Suppose you're into real estate and you buy a house, fix it up, sell it, and make $80,000. In your business plan, this $80,000 is not personal income, but investment capital to buy more homes. Because it's not personal income, you don't tithe it, but how about firstfruits? It's up to you, but my thought would be to give a chunk, like $5000 or $10,000 as firstfruits and reinvest the rest. Some people, and I fit into this category, regularly give much more than the basic 10% of their personal income as their «tithe». I put «tithe» in quotation marks because tithe literally means 10%, but you might be giving 20% or 30% or more. Rick Warren for example, has said that his income stream is so large that he can «tithe» 90% off the top and live on just 10%. If you are tithing more than 10%, your firstfruits giving to those with whom you are aligned spiritually can come from these funds in whatever amount you determine, as well as giving additional firstfruits from some of the other things on this list if God prospers you in that way.

Maybe you are just scraping by, living on a fixed income like Social Security. You're not buying real estate or making investments or writing books. Even so, the first thing to do is to tithe your 10%. Then the principle becomes giving some firstfruits, not the amount. Suppose that from time to time you give a $10.00 or a $20.00 bill to a person with whom you are aligned spiritually and say «I want you to have this. It is my firstfruits». God will honor that just as much as the $10,000 the real estate agent gives. But in all cases be sure that you give something on a fairly regular basis.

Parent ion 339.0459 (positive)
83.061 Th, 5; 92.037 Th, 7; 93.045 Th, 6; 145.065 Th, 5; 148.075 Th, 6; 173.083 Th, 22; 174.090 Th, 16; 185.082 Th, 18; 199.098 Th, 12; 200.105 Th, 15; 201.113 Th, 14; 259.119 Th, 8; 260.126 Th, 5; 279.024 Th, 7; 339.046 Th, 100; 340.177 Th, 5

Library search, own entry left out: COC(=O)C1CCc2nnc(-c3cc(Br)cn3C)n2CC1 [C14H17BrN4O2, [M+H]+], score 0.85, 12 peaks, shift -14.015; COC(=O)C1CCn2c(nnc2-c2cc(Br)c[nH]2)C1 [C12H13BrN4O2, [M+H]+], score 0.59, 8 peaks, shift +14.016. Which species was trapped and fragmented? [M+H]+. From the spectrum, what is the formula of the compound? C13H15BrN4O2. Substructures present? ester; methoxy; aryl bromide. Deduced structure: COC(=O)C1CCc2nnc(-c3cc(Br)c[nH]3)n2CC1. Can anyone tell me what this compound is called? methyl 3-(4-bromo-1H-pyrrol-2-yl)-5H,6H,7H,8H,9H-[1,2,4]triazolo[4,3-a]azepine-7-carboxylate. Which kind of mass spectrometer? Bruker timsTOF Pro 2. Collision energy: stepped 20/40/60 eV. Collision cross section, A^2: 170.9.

I have been teaching that we should all strive for at least five streams of income. If you reach this goal, be sure to keep firstfruits in mind for each of the five streams (or more, if that is the case) separately.

What if you are doing contract labor? You might give the first payment on each contract as firstfruits, then tithe the rest that you make. If you get an unexpected gift through the mail or a bonus, it may be good to give firstfruits from that rather than a tithe.

Should You Give in Order to Get?